“There are many people in the world who really don’t understand, or say they don’t, what is the great issue between the free world and the Communist world. Let them come to Berlin. There are some who say that communism is the wave of the future. Let them come to Berlin. And there are some who say in Europe and elsewhere we can work with the Communists. Let them come to Berlin. And there are even a few who say that it is true that communism is an evil system, but it permits us to make economic progress. Lass’ sie nach Berlin kommen – Let them come to Berlin.”
John F. Kennedy, 1963

“Communism has sometimes succeeded as a scavenger, but never as a leader. It has never come to power in a country that was not disrupted by war or corruption, or both.”
John F. Kennedy, July 1963

“We will not prematurely or unnecessarily risk the costs of a worldwide nuclear war in which even the fruits of victory would be ashes in our mouth — but neither shall we shrink from that risk any time it must be faced.”
John F. Kennedy, 1963

“The Soviet Union has indeed been our greatest menace — not so much because of what it has done, but because of the excuses it has provided us for our own failures.”
J. William Fulbright, US senator, 1963

“If you [Americans] start throwing hedgehogs under me, I shall throw a couple of porcupines under you.”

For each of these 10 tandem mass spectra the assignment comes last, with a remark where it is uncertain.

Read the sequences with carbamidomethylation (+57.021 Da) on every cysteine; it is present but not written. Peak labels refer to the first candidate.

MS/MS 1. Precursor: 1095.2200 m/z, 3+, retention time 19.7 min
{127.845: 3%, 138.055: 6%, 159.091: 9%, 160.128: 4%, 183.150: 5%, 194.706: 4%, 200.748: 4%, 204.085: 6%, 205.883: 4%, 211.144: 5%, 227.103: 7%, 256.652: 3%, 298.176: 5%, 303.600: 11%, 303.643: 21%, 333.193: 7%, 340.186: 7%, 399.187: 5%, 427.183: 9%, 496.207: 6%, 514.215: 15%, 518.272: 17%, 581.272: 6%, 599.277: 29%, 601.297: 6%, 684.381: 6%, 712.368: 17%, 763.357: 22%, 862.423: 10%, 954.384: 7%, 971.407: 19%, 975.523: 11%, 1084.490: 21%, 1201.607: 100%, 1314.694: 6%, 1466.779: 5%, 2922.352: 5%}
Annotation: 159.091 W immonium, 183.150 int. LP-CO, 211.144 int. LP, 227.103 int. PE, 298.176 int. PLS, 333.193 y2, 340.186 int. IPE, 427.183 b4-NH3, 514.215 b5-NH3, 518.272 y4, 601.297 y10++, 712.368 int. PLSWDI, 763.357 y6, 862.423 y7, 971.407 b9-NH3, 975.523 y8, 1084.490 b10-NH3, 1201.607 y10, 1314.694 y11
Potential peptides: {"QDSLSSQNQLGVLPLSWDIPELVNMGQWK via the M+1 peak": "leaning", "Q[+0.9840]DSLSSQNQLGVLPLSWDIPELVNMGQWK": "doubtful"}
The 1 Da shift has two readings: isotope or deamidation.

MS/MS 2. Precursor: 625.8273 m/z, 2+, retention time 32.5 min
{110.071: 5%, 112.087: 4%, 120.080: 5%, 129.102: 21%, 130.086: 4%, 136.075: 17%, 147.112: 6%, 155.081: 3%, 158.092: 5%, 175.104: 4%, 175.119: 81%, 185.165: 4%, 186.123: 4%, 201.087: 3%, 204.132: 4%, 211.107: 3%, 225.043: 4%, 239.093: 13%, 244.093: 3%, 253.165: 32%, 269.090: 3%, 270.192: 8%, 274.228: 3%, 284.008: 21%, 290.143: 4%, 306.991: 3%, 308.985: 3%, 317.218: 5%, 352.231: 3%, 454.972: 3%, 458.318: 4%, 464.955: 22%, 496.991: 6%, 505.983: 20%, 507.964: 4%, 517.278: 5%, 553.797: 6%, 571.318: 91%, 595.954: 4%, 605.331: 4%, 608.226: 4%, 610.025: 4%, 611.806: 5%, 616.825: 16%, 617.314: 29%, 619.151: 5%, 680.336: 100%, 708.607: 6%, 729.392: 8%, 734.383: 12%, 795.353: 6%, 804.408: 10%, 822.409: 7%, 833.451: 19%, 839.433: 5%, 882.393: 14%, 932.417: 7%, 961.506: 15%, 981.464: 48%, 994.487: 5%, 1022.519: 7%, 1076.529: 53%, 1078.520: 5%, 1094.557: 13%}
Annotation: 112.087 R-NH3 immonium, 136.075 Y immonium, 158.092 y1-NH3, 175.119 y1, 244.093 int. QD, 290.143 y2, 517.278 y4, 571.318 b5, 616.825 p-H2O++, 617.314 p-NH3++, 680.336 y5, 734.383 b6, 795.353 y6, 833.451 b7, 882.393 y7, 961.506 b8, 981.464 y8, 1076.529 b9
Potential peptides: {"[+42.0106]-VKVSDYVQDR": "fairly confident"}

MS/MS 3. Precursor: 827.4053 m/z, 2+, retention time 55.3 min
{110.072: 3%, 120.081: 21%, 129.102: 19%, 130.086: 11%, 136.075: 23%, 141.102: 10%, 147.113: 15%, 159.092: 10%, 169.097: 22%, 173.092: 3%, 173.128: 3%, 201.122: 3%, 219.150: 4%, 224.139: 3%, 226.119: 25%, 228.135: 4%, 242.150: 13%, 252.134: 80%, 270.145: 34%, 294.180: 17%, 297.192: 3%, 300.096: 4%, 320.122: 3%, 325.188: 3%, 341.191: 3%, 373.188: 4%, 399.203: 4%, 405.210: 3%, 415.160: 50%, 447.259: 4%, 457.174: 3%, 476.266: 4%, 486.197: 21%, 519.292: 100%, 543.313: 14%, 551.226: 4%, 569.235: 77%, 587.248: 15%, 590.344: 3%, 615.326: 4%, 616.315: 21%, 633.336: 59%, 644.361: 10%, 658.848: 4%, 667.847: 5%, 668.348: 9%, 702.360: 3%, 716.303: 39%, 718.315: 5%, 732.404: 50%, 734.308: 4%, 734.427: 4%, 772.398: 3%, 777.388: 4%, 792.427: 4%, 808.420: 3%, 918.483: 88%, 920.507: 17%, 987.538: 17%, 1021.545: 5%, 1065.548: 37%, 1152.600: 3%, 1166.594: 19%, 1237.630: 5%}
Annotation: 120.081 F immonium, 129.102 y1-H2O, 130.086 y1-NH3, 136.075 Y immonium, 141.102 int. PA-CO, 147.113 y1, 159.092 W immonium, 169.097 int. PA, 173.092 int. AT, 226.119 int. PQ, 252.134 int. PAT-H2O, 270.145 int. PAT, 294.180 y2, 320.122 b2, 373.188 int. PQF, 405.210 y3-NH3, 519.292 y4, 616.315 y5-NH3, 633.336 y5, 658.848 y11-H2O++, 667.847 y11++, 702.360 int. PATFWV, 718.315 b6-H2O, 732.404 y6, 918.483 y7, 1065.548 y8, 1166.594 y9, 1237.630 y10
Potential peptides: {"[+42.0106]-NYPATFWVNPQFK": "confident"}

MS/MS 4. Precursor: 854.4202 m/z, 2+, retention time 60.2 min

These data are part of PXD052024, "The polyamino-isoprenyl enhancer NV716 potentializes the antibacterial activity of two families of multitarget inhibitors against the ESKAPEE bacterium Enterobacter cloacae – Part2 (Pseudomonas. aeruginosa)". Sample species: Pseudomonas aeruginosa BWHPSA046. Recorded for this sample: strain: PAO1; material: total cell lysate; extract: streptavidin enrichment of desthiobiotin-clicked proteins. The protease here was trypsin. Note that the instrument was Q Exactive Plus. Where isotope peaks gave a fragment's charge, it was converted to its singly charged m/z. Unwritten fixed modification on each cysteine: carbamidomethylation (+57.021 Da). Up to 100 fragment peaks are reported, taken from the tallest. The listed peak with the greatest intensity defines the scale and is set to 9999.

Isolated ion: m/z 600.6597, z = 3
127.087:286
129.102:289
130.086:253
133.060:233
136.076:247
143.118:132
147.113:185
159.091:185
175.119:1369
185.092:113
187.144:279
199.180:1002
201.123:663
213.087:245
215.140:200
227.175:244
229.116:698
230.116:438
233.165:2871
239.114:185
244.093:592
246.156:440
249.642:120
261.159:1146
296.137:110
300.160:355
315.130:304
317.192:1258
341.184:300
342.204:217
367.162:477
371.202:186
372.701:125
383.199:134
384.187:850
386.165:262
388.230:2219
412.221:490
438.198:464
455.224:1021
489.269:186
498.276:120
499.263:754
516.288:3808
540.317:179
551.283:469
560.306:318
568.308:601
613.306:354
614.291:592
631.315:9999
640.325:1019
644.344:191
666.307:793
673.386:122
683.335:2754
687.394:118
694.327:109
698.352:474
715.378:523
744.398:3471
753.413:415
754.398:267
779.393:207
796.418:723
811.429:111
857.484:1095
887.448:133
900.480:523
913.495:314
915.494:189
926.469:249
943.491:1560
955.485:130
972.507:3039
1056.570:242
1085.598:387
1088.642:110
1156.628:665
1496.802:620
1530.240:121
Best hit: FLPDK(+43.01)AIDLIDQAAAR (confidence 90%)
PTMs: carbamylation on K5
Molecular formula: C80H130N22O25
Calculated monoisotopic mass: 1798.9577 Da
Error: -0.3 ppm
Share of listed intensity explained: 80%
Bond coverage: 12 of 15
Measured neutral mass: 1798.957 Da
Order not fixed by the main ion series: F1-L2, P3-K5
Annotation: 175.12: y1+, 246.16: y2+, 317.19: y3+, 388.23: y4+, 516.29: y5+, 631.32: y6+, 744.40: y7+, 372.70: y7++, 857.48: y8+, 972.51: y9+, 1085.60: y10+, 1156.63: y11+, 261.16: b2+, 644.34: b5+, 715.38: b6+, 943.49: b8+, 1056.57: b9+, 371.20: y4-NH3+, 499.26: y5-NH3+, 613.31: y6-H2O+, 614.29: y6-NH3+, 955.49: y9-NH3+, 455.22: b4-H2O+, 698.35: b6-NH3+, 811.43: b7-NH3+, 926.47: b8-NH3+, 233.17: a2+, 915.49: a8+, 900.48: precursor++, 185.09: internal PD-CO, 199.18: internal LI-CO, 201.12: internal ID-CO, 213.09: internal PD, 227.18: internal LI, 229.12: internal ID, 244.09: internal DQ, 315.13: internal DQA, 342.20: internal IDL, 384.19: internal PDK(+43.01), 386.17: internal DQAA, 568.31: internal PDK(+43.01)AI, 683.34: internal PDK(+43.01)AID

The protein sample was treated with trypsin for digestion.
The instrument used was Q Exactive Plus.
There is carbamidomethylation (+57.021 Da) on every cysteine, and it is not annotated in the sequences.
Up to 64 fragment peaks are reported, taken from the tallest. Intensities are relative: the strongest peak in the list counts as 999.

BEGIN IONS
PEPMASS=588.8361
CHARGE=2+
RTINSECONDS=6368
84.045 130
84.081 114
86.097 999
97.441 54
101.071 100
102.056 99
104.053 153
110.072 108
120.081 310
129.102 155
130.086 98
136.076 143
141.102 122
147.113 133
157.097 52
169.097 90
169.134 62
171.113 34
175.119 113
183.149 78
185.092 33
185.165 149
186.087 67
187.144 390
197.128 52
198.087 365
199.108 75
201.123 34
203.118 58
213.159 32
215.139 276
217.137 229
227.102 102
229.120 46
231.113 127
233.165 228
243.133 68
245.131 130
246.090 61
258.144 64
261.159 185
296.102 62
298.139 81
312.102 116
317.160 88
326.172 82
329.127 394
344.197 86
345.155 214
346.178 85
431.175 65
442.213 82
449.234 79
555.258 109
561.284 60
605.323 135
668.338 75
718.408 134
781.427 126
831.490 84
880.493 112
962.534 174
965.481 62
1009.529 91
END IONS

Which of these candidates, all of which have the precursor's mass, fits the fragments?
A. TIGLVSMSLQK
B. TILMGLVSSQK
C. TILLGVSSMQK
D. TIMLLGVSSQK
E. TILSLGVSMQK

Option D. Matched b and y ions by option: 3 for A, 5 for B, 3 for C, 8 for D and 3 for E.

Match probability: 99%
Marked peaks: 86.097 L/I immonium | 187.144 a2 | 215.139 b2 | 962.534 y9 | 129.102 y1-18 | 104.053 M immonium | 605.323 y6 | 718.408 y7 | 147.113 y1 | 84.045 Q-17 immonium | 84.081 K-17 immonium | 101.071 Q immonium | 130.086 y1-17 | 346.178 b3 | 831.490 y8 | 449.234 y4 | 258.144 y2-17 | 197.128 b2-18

Nikita Khrushchev, November 1963

“I believe [the Gulf of Tonkin] resolution [authorising the president to take military action in Vietnam] to be a historic mistake. I believe that within the next century, future generations will look with dismay and great disappointment upon a Congress which is now about to make such a historic mistake.”
Wayne Morse, US senator, August 1964

“If all of this seems like a great deal of trouble, think what’s at stake. We are faced with the most evil enemy mankind has known in his long climb from the swamp to the stars. There can be no security anywhere in the free world if there is no fiscal and economic stability within the United States.”
Ronald Reagan, Californian politician, October 1964

“We’re not about to send American boys nine or ten thousand miles away from home to do what Asian boys ought to be doing for themselves.”
Lyndon Johnson, US president, October 1964

“The Cold War isn’t thawing; it is burning with a deadly heat. Communism isn’t sleeping; it is, as always, plotting, scheming, working, fighting.”
Richard Nixon, November 1964

“We don’t propose to sit here in our rocking chair with our hands folded and let the Communists set up any government in the Western Hemisphere.”
Lyndon Johnson, US president, 1965

“It is increasingly clear to this reporter that the only rational way out [in Vietnam] will be to negotiate, not as victors, but as an honourable people who lived up to their pledge to defend democracy, and did the best they could.”
Walter Cronkite, American news anchor, February 1968